Quickly after the announcement, many mortgage lenders announced they would be increasing rates on their tracker mortgages and standard variable rates in line with the Bank's hike.

Some had already started pulling their cheapest mortgage deals weeks earlier in anticipation of a rate rise.

Interest rates are widely predicted to go up again, which would mean mortgage rates will follow making monthly repayments more expensive.

Lummis is expecting interest rates to reach 0.75% by the end of next year, from their current rate of 0.25%.

On a £150,000 25-year mortgage currently at 2.5% that would add £19 to monthly repayments or £228 a year.

But David Hollingworth, director at mortgage broker London & Country, says mortgage deals will still be competitive.

He says: "Rate rises are expected to be slow and gradual, and mortgage rates should remain attractive and give you the chance to lock into a fixed rate to protect yourself from further increases."

The number of property sales soared this year as buyers looked to take advantage of the stamp duty holiday and get ahead of price rises.

In the second quarter of 2020 there were 150,930 property transactions across the UK, but in the same period in 2021 this shot up to 430,940 - almost a threefold increase.

Patel says: "There were around 1.35million property transactions this year, but I expect we'll see around 1.2million in 2022, as affordability constraints and low supply reduce activity."

Lummis thinks transactions will be down significantly next year, by around 7% as the incentives that pushed up demand in 2021 dry up.

Hollingworth agrees that demand is "unlikely to drop off a cliff", even if it does ease off a bit.

He says: "Demand will remain strong and properties are likely to continue to move off the market quickly."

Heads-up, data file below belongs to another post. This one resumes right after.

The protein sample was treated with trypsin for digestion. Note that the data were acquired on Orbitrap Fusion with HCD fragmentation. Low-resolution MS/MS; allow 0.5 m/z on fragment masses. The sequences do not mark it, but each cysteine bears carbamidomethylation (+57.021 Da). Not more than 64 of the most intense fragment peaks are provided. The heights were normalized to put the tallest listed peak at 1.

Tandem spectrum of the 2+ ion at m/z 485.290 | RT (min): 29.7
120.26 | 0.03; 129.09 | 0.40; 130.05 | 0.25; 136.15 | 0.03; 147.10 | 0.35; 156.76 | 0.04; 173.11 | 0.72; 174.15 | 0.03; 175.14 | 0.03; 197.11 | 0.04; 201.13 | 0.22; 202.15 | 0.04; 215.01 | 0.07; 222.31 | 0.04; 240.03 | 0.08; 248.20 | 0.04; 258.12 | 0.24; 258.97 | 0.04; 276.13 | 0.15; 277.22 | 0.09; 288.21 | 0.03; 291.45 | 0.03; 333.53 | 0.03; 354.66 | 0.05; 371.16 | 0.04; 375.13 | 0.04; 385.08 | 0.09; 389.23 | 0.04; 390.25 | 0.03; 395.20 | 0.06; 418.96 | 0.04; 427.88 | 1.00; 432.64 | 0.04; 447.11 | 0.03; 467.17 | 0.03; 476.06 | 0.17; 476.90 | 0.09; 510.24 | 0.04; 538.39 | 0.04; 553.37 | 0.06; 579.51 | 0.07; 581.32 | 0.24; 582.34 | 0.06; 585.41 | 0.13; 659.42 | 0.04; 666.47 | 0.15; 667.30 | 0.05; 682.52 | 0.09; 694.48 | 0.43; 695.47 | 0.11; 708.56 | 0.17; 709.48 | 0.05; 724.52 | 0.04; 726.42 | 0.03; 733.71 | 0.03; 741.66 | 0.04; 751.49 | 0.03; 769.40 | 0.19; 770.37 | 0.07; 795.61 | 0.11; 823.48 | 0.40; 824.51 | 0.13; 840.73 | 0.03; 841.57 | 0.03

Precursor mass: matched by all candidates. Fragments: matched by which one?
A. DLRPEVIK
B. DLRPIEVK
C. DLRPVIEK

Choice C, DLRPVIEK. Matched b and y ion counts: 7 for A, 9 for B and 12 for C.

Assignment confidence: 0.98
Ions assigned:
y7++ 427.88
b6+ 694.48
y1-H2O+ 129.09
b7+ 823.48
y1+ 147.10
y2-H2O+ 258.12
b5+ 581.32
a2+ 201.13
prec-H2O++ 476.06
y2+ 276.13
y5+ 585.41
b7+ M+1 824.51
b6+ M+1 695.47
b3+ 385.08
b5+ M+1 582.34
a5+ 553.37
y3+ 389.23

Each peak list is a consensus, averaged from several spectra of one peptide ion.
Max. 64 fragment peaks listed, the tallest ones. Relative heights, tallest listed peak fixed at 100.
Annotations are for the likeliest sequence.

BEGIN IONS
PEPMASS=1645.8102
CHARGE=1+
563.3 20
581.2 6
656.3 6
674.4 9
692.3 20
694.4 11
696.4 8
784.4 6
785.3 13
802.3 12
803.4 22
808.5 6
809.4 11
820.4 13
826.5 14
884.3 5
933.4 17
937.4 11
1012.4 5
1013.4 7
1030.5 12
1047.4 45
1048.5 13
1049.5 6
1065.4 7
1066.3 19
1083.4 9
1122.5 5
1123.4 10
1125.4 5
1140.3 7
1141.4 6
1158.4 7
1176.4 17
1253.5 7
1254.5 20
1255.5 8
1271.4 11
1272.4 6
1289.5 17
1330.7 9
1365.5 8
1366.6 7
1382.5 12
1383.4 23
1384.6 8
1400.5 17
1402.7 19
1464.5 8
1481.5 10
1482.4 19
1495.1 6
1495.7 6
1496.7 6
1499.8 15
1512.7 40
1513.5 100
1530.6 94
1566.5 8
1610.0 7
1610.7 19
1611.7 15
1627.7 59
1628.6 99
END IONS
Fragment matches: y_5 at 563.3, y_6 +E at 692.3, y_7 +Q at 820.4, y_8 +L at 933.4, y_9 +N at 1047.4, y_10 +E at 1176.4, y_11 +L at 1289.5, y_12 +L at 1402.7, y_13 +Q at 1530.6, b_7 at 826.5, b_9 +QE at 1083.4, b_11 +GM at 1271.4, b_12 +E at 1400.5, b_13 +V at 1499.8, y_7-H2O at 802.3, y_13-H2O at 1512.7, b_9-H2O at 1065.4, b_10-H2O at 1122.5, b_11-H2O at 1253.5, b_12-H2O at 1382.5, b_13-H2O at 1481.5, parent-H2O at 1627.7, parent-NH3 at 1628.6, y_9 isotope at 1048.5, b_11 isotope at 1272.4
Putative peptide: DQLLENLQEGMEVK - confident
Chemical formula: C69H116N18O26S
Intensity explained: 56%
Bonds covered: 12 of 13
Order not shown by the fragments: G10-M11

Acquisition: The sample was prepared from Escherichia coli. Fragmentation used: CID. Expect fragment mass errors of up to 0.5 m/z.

Meanwhile, Ray Boulger, technical manager at mortgage broker John Charcol, thinks a lack of materials and labour that has hampered the building of new houses will also continue into 2022, which will weigh on sales numbers.

Wish Lists
Every buyer has a wishlist, but lockdown and working from home will have change the housing must-haves for a lot of homeowners.

Where proximity to the nearest train station might once have been top of the priority list, a big garden or home office might now be more important.

Chartered survey Ross Counsell says: "Buyers are looking to add a spare room to their requirements to turn into home offices.

"While, for many people, the lack of outdoor space in high-rise flats was an issue in lockdown as has fuelled demand for outdoor space."

Lummis says regional demand has also changed as a result. She expects the South West and Midland to be among the most popular areas for buyers next year.

She says: "These areas are benefiting most from the change in working patterns - they offer space and value to those looking outside London and the surrounding areas, while still having good routes and commute times into the capital."

Boulger also expects demand for larger properties to tick up as those working from home feel the need for more space.

He says: "The price gap between London and elsewhere will narrow further, and the largest increases will be for detached houses."